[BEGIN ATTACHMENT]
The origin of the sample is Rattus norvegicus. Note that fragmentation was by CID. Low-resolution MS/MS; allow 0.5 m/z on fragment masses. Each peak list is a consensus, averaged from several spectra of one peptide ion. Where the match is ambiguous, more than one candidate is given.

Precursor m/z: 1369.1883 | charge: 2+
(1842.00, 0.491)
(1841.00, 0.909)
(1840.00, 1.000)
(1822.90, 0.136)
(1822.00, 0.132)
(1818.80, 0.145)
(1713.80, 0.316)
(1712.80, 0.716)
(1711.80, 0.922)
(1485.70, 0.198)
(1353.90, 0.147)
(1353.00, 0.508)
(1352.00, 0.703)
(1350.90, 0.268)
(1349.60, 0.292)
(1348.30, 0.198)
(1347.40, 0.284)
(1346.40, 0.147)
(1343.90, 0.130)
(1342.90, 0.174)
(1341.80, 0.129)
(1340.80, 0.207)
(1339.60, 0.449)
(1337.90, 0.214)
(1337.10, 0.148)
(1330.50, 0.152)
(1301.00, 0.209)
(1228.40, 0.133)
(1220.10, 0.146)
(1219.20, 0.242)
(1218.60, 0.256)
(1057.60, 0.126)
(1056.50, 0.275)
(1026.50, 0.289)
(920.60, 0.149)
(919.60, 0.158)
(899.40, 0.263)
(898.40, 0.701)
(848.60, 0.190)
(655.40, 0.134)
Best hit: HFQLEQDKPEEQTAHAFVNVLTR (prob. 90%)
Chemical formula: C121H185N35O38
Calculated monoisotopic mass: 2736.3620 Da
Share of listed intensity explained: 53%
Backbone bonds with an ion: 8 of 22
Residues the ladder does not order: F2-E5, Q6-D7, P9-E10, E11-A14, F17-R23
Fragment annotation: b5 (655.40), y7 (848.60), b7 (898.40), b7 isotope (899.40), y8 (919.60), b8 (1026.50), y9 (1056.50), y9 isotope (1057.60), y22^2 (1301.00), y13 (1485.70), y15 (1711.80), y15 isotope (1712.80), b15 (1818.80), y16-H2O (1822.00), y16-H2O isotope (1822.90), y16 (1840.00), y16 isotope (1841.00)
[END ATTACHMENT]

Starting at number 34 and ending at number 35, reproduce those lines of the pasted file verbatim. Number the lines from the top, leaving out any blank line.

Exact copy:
(1057.60, 0.126)
(1056.50, 0.275)